Mass Thermal Transfer Printing on Release Coatings Pressure-sensitive adhesive tape rolls are widely known within a variety of industries and for a wide variety of applications. Typically, a pressure sensitive adhesive comprises a plastic or paper base having a first side and a second side. The second side of the base has a pressure sensitive adhesive layer. In order to prevent the pressure sensitive adhesive layer sticking to the first side of the base when the tape is rolled up, a release layer may be present on the first side of the base. Typical release layers well-known in the art include silicone release layers, carbamate polymers or other polyurethane release layers, and silicone-polyurea release layers. Also known are polyolefin release layers which may include polyethylene, polypropylene, copolymers of ethylene and propylene and blends of these polymers. Other polyolefin release layers may include halogenated polyolefins such as chlorinated polyethylenes. The release layers can be applied to the base (or the base applied to the release layer) by a number of techniques well known in the art such as solvent coating, aqueous solution coating, aqueous emulsion or dispersion coating, hot-melt coating, hot-melt extrusion, and lamination. It is also well-known that a release layer may not be required in order to be able to unwind the tape if the base and adhesive layer are selected so as the pressure sensitive adhesive will not strongly adhere to the first side of the base. In such a case, a treatment may be required to allow the adhesive to adhere to the second side of the base. Such a treatment could be prime layer, an additional layer between the adhesive layer and the base, or corona treatment of the second side of the base. It is known in the industry that pressure sensitive adhesive tapes can be directly printed with mass thermal transfer. The topside of the tape (e.g. the surface from which the adhesive releases during the unwinding of the tape) is the surface which is printed with the thermal transfer inks. Two different classes of topside materials have been shown to be printable with mass thermal transfer inks; olefinic (polyolefin) film surfaces and base films with release layers. The present investigators have determined that a critical minimum thickness of release layer is required to obtain good print quality characteristics when the release coating is applied to bases that are not printable without the release layer. If the critical thickness of the release layer is exceeded, good print quality is obtained with a variety of different types of thermal transfer ribbons such as resin-based ribbons, wax-based ribbons or hybrid ribbons (mass thermal transfer ribbons comprising at least one synthetic resins and at least one type of wax). The specific critical minimum thickness in any given print system may depend on the structure and composition of the tape (for example, the type of release coating, the type of base material, the type of adhesive) or the type of printer. The critical thickness for a given tape and printer may easily be determined with minimum experimentation by one of ordinary skill in the art. The investigators have determined that utilizing a urethane (polycarbamate) release layer, a critical layer thickness of about 400 angstroms was identified. Below about 400 angstroms thickness, the polycarbamate release layer either was not printable or had very poor printed quality with resin-based mass thermal transfer inks. Above about 400 angstroms thickness of polycarbamate release layer, good to excellent print quality was achieved. Good print quality includes being able to print barcodes which scan well with a barcode scanner, and achieving images with a good degree of rub resistance.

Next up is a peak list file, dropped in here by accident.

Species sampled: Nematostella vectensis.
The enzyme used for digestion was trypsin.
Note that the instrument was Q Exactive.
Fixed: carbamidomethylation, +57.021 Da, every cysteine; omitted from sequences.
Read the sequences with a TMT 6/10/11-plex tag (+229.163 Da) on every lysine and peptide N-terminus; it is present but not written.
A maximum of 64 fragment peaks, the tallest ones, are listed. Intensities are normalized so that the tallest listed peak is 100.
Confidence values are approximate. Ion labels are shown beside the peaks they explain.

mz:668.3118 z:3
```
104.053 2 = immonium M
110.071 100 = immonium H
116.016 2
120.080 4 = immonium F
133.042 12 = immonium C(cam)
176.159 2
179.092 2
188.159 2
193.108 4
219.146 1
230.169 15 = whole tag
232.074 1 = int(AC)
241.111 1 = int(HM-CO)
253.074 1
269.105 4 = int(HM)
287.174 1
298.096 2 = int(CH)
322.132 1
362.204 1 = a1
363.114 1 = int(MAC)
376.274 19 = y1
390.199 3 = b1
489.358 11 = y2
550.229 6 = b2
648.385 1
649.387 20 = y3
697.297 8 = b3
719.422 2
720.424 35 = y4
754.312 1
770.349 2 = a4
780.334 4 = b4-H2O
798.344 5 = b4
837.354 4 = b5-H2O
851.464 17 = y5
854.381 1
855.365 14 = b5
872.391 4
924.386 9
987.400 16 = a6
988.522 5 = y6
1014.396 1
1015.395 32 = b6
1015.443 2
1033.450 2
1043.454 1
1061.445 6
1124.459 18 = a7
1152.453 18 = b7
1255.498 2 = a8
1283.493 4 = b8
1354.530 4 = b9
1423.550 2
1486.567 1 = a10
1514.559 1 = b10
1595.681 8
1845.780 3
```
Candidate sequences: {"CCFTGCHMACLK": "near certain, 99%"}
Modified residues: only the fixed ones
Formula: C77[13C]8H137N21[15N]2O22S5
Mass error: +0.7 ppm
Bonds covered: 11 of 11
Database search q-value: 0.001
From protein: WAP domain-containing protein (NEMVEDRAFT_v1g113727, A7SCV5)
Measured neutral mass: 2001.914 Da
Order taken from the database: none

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Mass Thermal Transfer Printing on Release Coatings